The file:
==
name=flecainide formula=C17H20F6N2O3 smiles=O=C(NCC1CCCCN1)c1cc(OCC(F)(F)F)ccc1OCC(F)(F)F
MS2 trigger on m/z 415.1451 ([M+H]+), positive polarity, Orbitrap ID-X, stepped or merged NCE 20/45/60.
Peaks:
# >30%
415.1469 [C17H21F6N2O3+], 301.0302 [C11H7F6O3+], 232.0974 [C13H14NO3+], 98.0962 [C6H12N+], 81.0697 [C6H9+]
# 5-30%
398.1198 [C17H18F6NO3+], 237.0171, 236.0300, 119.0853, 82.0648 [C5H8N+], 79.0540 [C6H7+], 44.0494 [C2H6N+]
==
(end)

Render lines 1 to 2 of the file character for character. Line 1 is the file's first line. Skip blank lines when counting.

name=flecainide formula=C17H20F6N2O3 smiles=O=C(NCC1CCCCN1)c1cc(OCC(F)(F)F)ccc1OCC(F)(F)F
MS2 trigger on m/z 415.1451 ([M+H]+), positive polarity, Orbitrap ID-X, stepped or merged NCE 20/45/60.